The indigenous peoples of the Amazon are hunters and gatherers, but they are not only hunters and gatherers; they are not even mainly hunters and gatherers.  They are mainly gardeners of the forest, but practitioners of a kind of gardening that obscures the distinctions between “wild” and “cultivated.” They practice a kind of horticulture that is not only sustainable, but has proven to be the only sustainable way of cultivating in a tropical rainforest environment, and that has actually helped to increase biodiversity.    The modern Amazon rainforest is only 15,000 years old (having largely dried up during the Ice Age) and humans have been active participants in this ecosystem since the beginning.  Humans have actively participated in creating the most biodiverse region in the world.

All of the Amazonian countries today  have aggressively promoted “colonization programs” in the Amazon, as a solution for their landless peasant problems, and envisioned the rainforest as supporting large-scale commercial agriculture, both cultivation and cattle raising.  But traditional western agricultural practices – including permanent clearing and monocropping – has proven an ecological disaster, resulting in permanent deforestation that continues to spread as poor colonists move from exhausted lands to new areas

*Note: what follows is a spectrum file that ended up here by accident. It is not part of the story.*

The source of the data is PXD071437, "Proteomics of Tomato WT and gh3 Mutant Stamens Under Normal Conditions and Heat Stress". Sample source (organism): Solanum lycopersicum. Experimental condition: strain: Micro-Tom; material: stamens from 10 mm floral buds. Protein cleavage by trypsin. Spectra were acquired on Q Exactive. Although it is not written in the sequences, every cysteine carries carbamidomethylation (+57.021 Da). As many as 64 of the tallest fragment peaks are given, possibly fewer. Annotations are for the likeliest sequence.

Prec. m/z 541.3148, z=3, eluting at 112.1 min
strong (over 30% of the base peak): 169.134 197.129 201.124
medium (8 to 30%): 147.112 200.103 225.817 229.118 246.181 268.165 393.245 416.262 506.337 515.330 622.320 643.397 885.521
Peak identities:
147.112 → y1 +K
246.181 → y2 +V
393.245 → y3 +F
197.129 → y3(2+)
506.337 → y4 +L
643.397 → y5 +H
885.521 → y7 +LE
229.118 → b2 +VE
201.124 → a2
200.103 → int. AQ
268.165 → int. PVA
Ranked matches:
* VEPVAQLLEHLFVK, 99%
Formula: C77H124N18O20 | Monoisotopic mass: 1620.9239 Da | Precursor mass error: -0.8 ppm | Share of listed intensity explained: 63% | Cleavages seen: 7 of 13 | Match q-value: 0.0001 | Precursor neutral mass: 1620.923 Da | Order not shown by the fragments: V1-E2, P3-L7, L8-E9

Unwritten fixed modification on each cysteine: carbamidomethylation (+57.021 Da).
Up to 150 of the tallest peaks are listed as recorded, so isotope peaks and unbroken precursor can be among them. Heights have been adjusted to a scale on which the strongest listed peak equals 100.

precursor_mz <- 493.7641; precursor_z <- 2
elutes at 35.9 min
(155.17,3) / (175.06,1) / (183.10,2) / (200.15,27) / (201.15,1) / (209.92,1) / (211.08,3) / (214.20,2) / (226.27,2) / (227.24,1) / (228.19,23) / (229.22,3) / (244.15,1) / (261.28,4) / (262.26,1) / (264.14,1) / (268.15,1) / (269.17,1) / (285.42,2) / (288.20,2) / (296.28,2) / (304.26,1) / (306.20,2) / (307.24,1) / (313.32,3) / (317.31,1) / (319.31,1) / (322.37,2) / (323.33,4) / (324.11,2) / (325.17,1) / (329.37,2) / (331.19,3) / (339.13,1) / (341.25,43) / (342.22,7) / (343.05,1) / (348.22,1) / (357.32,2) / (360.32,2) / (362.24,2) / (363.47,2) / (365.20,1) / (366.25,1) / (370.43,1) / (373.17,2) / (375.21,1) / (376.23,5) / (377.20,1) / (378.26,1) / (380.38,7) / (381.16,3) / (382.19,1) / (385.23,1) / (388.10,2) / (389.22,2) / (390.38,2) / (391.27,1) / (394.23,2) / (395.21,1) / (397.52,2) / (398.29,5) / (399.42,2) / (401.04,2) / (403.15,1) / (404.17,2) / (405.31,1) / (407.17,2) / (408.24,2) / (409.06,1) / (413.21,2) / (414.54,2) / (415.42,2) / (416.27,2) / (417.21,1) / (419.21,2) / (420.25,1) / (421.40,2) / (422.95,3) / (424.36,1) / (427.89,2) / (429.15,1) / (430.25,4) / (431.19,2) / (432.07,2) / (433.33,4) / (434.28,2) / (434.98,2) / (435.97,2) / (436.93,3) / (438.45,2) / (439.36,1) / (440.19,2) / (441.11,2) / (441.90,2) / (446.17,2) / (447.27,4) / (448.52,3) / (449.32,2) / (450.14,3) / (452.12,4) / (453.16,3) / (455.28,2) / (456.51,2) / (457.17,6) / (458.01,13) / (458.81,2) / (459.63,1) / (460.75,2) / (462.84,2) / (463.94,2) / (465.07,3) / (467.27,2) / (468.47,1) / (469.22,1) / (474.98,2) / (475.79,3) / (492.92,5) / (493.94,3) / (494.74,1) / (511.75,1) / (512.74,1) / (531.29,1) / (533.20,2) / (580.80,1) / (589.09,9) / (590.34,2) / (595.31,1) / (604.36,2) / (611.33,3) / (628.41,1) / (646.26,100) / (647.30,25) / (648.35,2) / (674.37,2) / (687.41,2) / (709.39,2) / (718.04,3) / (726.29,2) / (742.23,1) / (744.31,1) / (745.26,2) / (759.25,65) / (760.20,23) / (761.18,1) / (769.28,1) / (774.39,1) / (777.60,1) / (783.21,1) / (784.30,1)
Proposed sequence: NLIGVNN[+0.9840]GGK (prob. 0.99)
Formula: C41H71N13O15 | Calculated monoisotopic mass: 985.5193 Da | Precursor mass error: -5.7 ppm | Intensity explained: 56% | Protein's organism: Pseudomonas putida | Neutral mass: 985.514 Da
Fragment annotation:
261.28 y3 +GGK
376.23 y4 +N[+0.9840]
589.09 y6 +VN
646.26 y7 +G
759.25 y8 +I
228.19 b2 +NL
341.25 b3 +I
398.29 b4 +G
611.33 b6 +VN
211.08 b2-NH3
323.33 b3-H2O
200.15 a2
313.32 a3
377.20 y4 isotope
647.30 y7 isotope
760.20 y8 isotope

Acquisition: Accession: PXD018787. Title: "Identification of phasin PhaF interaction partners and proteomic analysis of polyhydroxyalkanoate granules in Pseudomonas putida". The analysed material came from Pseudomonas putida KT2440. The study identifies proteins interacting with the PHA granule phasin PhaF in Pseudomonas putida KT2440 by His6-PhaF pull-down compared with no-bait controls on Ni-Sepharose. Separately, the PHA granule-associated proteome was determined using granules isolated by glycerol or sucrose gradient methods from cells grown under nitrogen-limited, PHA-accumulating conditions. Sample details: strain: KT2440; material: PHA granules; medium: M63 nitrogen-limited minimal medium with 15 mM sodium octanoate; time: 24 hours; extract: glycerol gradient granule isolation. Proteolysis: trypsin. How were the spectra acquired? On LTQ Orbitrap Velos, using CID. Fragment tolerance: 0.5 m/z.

The rainforest conservation community has responded for decades by stressing that the soils of the Amazon are so poor that the Amazon could only support a small population.  The discovery that Amazonian Indians had large populations in the past was resisted for a time because it is believed that this could give the green light to even more intensive colonization of the Amazon. But colonization has been destructive because it is based on agricultural practiced completely unsuited to the rainforest.